Available now on Amazon, Audible and Apple/iTunes
Experience the opening minutes:
Honored with the Eric Hoffer Award for the Best General Fiction Book of 2018, and among Kirkus Indie’s top five historical fiction books of 2018, Fortnight on Maxwell Street is a reluctant hero’s journey of fear and courage set in Chicago in the spring of 1968.
24-year-old medical student Nick Weissman spends two weeks delivering babies in the kitchens and bedrooms of the inner-city’s slum tenements. Over his head medically, and unprotected in one of America’s most dangerous neighborhoods, his character and resourcefulness are tested in the extreme when a national tragedy intervenes.
The young white protagonist steps into his racial fear, testing his fledgling professionalism and his honor to care for a black family in grave danger. The embodiment of racial hatred, James Earl Ray, moves in parallel with Nick, stalking Martin Luther King, Jr., killing him and igniting the urban chaos that is the setting for the climax of the story.
A note from the author about the audiobook:
My 2018 novel, Fortnight on Maxwell Street, is a retrospective of an experience and an era a half century ago. It is a coming-of-age tale, heavily influenced by my own professional and personal journey, and an examination of racism, aptly described as a “spectrum disease” by novelist and writing professor Jessica Grant.
I could not anticipate that two years after the novel’s initial release, in the summer of 2020 amid the most serious public health crisis in a century, a collective outcry against the fundamental unfairness and immorality of racism would again be moving millions of people to protest and political action.
The novel, I believe, speaks to this American moment, and is dramatically enlivened in the new audiobook edition narrated by Chicago actor Doug MacKechnie.
David Kerns retired a decade ago from his role as Chief Medical Officer at Santa Clara Valley Medical Center in San Jose, CA and Adjunct Clinical Professor of Pediatrics at Stanford to devote himself full-time to writing. For the past nine years he has been a columnist and feature writer for the Napa Valley Register. Born and educated in Chicago, his inspiration for his 2018 novel, Fortnight on Maxwell Street, was his own two-week Northwestern medical student rite of passage at the Chicago Maternity Center on the city’s West Side.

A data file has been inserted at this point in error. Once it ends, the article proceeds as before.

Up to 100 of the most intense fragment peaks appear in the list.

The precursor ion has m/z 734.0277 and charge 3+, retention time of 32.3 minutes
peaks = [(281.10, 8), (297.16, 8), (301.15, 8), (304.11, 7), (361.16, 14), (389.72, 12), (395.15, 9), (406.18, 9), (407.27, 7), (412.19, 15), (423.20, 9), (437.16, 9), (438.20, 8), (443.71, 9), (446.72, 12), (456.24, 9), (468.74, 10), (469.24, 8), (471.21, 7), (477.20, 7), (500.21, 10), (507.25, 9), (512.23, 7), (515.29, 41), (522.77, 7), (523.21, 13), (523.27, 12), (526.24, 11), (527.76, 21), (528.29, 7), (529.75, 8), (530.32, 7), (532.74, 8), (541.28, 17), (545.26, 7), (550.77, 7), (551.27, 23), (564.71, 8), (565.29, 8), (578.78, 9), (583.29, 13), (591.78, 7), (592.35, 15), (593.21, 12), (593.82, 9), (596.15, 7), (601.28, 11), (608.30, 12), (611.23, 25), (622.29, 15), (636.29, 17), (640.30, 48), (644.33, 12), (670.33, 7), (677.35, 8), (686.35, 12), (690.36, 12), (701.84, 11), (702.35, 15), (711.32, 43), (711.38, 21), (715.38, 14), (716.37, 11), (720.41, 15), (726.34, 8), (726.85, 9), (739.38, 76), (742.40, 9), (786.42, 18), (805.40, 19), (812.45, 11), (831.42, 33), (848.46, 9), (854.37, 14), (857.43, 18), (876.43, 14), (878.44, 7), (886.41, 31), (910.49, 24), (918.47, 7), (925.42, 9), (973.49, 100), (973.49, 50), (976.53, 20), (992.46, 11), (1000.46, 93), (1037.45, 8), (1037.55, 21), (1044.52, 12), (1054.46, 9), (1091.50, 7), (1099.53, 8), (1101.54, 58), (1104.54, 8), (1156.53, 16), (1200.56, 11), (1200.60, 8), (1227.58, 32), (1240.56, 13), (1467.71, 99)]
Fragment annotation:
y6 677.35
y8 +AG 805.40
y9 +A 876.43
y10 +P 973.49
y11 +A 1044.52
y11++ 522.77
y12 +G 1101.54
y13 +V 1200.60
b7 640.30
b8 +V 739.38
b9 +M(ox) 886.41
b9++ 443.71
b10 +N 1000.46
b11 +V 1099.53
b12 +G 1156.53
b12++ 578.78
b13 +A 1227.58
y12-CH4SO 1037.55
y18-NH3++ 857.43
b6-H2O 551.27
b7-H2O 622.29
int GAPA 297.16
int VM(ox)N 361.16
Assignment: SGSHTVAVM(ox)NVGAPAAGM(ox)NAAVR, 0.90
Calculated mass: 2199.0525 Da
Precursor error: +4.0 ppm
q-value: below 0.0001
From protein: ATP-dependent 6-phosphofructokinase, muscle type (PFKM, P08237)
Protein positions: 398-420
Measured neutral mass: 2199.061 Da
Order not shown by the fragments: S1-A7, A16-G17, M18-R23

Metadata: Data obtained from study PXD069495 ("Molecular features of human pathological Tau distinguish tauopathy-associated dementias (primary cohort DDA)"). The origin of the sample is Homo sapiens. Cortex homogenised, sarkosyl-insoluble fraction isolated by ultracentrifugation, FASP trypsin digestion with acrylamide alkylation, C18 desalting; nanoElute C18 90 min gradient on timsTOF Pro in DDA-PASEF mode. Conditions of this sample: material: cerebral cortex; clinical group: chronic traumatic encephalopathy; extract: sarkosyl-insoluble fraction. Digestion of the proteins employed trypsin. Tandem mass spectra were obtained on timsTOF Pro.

Doug MacKechnie is a Chicago-based stage and on-camera actor and audiobook narrator/producer. While appearing professionally on regional stages and TV, he spent more than 20 years in business analysis, software support, project management, and data analysis. He left the corporate world for good a few years ago (safety net provided by his amazing wife Linda) and splits his time between union and nonprofit board work and the full-time actor hustle. A proud member of Actors’ Equity Association and SAG-AFTRA, he is thrilled to help bring David’s Fortnight on Maxwell Street to peoples’ ears.
“David Kerns’ Fortnight on Maxwell Street is a suspenseful medical odyssey that dances along a high wire of racial tension during a tragic and historic American moment.”
James McManus, author of New York Times Bestseller Positively Fifth Street
“Kerns masterfully stitches his young and reluctant medical hero’s story together with the fascinating and dark journey of James Earl Ray as he stalks and murders Martin Luther King Jr. This realistic tapestry of life and racism in America in 1968 is profound and timely.”
Robert M. Reece, M.D., author of To Tell The Truth and Double Blind Double Cross
“A propulsive, harrowing, and moving read, from beginning to end. David Kerns delivers a nuanced portrayal of racism as a spectrum disease. We see how heroes and villains are made, how character is forged in the crucible of a historical moment. Fortnight on Maxwell Street rings absolutely, heart-stoppingly true. A book for our time.”
Jessica Grant, author of Come, Thou Tortoise
“With craft and compassion, David Kerns has written a gripping story of one young medical student’s journey into America’s racial divide in 1968 Chicago.”
Hillary Homzie, author of Queen of Likes and The Hot List
“David Kerns’ thrilling and intelligent novel follows a medical student’s inner-city trial-by-fire in a time of national peril.”
Sasha Paulsen, author of Dancing on the Spider’s Web
U.S. Review of Books: “Set in the racially and politically tense late 1960s, this slow-boiling story is part true crime novel, part coming-of-age drama. Nick’s awkward, if optimistic, new adult steps into his healing profession contrast starkly with (James Earl) Ray’s ruthless, cold-blooded predation. As the two weeks pass, suspense builds with expert pacing until the inevitable collision of life-saving and life-ending forces.